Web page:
A communications plan is essential to shield your business before, during and after a cyberattack

This brings us to the role of communications. The financial repercussions of a data breach that is handled poorly can and will have long-term implications for your brand/company. Lack of comprehensive planning, training and ineffective messaging can result in insurmountable damage.

Consider the high-profile case of Equifax or the recent…. The breach was bad, but the communication (or lack thereof) was worse, particularly for a credit-reporting agency. Add sentence with a few specifics. What can a company do to avoid the negative press and subsequent brand erosion that mushrooms with missteps in communication?

Plan ahead - don’t wait for a data breach to prepare your response

Communications and cybersecurity management must work in lockstep during a crisis. It is the only way to build a comprehensive defense (and offense) against the consequences of a cyberattack. Cybersecurity professionals agree it takes an average of two-to-three weeks to determine the extent of the damage in a cyber security attack. Therefore, you need to prepare and implement a detailed communications plan that addresses multiple scenarios and multiple stakeholders now.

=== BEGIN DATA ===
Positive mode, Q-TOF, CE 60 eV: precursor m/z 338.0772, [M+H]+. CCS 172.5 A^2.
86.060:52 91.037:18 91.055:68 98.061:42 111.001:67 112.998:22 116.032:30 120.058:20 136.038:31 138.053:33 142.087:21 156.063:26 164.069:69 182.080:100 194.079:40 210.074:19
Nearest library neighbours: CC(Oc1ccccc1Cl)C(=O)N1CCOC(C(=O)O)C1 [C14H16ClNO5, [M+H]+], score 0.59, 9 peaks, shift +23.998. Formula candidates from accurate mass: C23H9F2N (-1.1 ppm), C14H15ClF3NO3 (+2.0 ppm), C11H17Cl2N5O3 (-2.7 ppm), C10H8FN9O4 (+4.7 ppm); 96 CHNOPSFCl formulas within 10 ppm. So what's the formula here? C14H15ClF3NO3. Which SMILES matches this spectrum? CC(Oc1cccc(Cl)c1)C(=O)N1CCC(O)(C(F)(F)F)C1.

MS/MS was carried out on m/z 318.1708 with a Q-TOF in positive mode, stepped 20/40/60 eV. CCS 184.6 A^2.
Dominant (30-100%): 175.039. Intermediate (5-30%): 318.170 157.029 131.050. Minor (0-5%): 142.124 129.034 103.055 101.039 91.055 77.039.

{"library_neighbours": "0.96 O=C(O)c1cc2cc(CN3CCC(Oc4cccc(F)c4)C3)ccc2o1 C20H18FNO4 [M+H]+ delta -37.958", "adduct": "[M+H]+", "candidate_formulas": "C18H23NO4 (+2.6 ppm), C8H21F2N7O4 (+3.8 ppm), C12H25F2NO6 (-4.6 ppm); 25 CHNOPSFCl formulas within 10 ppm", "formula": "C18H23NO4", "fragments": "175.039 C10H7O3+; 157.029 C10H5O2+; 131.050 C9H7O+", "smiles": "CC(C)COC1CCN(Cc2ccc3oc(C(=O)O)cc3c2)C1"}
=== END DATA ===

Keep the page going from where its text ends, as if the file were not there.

The five critical steps in communications planning

There are five critical steps a company must take to proactively prepare for a data breach: